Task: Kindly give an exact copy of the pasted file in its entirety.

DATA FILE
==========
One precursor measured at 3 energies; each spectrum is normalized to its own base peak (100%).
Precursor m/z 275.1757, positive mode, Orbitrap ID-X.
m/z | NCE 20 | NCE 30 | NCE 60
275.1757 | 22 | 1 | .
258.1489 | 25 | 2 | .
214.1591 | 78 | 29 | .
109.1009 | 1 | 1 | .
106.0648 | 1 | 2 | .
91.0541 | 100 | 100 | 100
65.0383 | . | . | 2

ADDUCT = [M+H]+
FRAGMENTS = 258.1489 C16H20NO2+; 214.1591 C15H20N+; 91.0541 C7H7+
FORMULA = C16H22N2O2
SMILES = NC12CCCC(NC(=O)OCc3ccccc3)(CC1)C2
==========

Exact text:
One precursor measured at 3 energies; each spectrum is normalized to its own base peak (100%).
Precursor m/z 275.1757, positive mode, Orbitrap ID-X.
m/z | NCE 20 | NCE 30 | NCE 60
275.1757 | 22 | 1 | .
258.1489 | 25 | 2 | .
214.1591 | 78 | 29 | .
109.1009 | 1 | 1 | .
106.0648 | 1 | 2 | .
91.0541 | 100 | 100 | 100
65.0383 | . | . | 2

ADDUCT = [M+H]+
FRAGMENTS = 258.1489 C16H20NO2+; 214.1591 C15H20N+; 91.0541 C7H7+
FORMULA = C16H22N2O2
SMILES = NC12CCCC(NC(=O)OCc3ccccc3)(CC1)C2